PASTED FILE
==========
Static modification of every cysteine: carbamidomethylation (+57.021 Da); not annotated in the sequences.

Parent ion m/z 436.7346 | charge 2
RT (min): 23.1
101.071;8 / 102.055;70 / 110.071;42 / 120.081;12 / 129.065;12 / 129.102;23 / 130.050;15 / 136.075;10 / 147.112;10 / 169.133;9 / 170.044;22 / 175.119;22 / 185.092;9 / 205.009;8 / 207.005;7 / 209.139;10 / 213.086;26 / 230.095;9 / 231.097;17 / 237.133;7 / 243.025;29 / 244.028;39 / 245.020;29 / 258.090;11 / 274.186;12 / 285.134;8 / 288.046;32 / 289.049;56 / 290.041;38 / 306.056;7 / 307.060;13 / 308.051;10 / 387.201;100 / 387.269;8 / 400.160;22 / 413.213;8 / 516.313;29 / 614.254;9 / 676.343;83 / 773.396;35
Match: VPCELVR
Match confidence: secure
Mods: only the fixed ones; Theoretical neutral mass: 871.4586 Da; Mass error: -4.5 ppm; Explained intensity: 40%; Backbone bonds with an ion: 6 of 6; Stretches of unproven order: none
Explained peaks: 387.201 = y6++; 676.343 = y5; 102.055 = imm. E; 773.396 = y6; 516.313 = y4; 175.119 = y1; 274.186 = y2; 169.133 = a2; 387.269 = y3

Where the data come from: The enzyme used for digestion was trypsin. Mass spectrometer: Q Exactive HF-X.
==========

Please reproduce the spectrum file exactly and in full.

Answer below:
Static modification of every cysteine: carbamidomethylation (+57.021 Da); not annotated in the sequences.

Parent ion m/z 436.7346 | charge 2
RT (min): 23.1
101.071;8 / 102.055;70 / 110.071;42 / 120.081;12 / 129.065;12 / 129.102;23 / 130.050;15 / 136.075;10 / 147.112;10 / 169.133;9 / 170.044;22 / 175.119;22 / 185.092;9 / 205.009;8 / 207.005;7 / 209.139;10 / 213.086;26 / 230.095;9 / 231.097;17 / 237.133;7 / 243.025;29 / 244.028;39 / 245.020;29 / 258.090;11 / 274.186;12 / 285.134;8 / 288.046;32 / 289.049;56 / 290.041;38 / 306.056;7 / 307.060;13 / 308.051;10 / 387.201;100 / 387.269;8 / 400.160;22 / 413.213;8 / 516.313;29 / 614.254;9 / 676.343;83 / 773.396;35
Match: VPCELVR
Match confidence: secure
Mods: only the fixed ones; Theoretical neutral mass: 871.4586 Da; Mass error: -4.5 ppm; Explained intensity: 40%; Backbone bonds with an ion: 6 of 6; Stretches of unproven order: none
Explained peaks: 387.201 = y6++; 676.343 = y5; 102.055 = imm. E; 773.396 = y6; 516.313 = y4; 175.119 = y1; 274.186 = y2; 169.133 = a2; 387.269 = y3

Where the data come from: The enzyme used for digestion was trypsin. Mass spectrometer: Q Exactive HF-X.